What’s better than a table view? A calendar view. Easily see each employee’s time off request and how they may overlap with one another. By adding a formula field, one can see a requestor’s name, requested dates, and request status in the table’s primary field.

Formulas are one way to ensure unique and informative primary fields

Choose to show a little bit of information -- or a lot -- on calendar views

Set Up a Time Off Request Form in Airtable - 27:18

In the Requests table, create a form for employees to request time off. You’ll be capturing the following information:

  • Requestor
  • Start Date
  • End Date
  • Anything to Add?
  • Approver
Use a view to limit the Requestor list to only be active employees.

TIP: When forms are submitted, status will be blank. There are several ways you can populate the field:

  1. Create a form submission automation to auto-fill each form submission to have a pending status.
  2. Limit the form to only show certain drop down options
  3. Add URL parameters to the form to pre-fill form fields
URL Paramaters can pre-fill and / or hide form fields

Notify the Manager of a Time Off Request - 35:48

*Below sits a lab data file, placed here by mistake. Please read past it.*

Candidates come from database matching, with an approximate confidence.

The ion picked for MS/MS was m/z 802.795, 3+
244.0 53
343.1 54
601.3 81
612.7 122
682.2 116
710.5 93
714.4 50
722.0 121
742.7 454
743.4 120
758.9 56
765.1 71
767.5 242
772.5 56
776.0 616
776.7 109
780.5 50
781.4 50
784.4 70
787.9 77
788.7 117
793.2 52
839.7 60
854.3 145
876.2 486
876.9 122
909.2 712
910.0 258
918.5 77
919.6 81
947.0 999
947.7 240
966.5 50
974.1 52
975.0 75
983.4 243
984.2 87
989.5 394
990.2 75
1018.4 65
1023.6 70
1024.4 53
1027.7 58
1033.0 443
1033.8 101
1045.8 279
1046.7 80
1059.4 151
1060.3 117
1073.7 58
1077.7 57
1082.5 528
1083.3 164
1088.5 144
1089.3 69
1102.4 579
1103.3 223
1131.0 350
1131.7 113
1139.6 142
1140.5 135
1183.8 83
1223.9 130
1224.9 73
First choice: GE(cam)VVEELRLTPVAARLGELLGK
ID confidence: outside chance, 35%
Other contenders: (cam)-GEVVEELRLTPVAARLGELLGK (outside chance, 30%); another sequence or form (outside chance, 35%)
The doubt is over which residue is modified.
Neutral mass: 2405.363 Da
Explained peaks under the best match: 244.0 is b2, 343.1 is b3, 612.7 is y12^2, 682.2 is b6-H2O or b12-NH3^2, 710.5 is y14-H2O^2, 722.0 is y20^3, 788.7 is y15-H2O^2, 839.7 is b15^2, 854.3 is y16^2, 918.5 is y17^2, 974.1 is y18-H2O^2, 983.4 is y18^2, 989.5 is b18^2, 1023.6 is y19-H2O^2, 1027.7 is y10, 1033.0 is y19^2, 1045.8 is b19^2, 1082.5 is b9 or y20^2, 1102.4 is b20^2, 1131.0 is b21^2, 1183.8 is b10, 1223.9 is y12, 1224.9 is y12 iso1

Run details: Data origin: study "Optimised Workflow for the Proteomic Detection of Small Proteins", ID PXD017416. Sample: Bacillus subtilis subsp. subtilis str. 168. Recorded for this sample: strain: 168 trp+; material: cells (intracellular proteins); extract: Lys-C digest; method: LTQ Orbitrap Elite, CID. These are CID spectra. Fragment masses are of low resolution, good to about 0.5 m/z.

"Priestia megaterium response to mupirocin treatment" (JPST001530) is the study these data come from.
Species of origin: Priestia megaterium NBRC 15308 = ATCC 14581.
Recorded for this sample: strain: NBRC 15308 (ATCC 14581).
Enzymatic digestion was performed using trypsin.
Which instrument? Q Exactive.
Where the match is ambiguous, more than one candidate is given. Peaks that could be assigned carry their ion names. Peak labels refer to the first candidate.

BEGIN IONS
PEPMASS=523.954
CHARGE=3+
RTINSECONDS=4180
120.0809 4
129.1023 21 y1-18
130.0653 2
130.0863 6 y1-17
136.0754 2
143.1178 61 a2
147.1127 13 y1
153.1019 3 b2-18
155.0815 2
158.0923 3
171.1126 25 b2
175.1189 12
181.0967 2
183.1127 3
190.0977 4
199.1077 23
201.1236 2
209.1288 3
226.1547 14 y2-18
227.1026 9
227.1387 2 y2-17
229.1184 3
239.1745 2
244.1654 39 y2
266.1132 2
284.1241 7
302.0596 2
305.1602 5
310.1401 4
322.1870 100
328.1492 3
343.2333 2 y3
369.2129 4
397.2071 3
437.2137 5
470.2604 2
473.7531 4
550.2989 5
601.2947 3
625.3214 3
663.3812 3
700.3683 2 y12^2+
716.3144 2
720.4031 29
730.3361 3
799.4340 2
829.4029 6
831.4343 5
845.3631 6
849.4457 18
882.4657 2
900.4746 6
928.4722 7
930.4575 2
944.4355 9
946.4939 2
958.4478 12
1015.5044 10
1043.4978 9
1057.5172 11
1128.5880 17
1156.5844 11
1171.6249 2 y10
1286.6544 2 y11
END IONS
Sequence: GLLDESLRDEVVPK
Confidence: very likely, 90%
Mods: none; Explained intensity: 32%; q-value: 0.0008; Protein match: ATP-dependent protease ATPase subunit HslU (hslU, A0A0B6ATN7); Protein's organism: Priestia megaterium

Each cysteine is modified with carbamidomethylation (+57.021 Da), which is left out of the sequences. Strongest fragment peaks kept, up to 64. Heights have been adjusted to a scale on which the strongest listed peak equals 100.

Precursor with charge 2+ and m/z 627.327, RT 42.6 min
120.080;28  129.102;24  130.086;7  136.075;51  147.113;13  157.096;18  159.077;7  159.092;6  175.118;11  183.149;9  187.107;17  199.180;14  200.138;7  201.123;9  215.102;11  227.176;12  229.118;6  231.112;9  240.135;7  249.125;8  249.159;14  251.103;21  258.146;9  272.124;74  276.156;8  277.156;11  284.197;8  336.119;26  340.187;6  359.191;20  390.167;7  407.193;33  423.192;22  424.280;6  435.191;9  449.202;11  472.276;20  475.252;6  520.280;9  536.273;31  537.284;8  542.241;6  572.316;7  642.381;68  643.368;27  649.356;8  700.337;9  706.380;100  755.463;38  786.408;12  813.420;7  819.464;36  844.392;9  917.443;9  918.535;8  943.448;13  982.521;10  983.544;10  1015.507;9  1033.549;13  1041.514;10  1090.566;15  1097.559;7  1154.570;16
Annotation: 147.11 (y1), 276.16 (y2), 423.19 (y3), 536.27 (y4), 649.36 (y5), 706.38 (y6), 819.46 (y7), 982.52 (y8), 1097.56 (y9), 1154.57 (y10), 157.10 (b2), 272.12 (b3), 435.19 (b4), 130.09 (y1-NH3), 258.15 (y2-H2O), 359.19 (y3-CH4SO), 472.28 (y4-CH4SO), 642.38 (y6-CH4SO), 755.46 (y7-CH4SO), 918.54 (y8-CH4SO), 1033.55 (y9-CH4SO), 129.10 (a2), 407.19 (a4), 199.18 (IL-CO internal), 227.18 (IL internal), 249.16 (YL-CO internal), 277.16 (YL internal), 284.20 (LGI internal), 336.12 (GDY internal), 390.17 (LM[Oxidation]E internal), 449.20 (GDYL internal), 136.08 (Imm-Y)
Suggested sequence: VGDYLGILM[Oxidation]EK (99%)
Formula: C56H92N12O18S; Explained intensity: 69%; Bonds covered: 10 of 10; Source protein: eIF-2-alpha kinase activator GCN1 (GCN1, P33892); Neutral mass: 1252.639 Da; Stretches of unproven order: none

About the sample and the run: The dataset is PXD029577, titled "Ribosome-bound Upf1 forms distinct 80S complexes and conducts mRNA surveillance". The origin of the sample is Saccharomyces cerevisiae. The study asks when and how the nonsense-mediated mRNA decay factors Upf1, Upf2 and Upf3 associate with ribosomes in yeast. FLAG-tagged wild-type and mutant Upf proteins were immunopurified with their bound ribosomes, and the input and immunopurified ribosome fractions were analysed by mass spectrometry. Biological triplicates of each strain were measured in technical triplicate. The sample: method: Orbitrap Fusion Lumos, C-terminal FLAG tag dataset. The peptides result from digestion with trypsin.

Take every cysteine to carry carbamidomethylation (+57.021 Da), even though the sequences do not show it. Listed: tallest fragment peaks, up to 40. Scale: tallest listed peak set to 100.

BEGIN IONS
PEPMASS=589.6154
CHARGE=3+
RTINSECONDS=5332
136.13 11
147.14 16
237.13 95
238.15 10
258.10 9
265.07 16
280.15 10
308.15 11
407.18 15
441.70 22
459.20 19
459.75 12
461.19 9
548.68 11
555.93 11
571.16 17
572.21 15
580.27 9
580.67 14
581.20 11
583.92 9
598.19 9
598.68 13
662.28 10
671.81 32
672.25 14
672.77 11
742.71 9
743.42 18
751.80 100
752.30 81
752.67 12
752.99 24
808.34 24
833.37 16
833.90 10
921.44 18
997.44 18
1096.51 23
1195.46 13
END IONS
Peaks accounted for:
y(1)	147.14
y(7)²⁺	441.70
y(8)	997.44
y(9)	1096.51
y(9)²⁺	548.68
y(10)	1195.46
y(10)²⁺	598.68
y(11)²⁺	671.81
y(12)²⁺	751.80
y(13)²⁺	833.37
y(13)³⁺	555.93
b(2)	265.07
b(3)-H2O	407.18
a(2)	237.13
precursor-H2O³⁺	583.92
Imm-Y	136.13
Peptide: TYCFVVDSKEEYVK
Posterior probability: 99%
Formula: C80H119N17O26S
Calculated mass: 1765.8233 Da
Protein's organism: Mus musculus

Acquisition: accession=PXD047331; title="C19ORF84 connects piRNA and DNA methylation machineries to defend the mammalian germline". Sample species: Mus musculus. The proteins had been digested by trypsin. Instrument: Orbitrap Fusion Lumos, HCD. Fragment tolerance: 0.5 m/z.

The next step is to create an automation to notify a manager via e-mail that a time-off request requires approval. This step requires updating both the Requests and People tables to have now include lookup fields so that email addresses are available in the automation.

The automation starts when the time-off request form is submitted. In the body of the message, include data from the request that will assist the manager in making an informed decision.

Emails can be as serious or as whimsical as you wish to make them. With the addition of markdown, text can be turned into clickable links. Unique subject lines make it easy for managers to scan through emails.

Set Up an Approvals Table - 42:39

Once a request is submitted and a manager notified, there needs to be a way to accept or reject the request. To do this, we’ll need to first create an Approvals table and then a form tied to this table. This approach does not require managers to be logged in to Airtable to process submissions. (NOTE: Depending on one’s business, this approach could have privacy and security risks.)

Here are the fields to add to the Approvals table:

  1. Name (Formula to obtain record ID)
  2. Requests (Linked record)
  3. Approve / Reject (Single select)
  4. Reason (Rich text)

Set Up an Approvals Form - 47:23

With the Approvals table created, it’s now time to focus on building the form. For this to work, the Requests table is updated to include a lookup to the Approvals table.

Update the Manager Notification Email to Use the Approvals Form - 48:26

Now that the Approvals form exists, add a link to it to the outgoing email. So that managers don’t have to scroll through a list of time-off requests, add URL params to the link so that the displayed form is pre-filled with key information.

A few seconds of additional configuration will save managers time when processing time off requests.


Key takeaways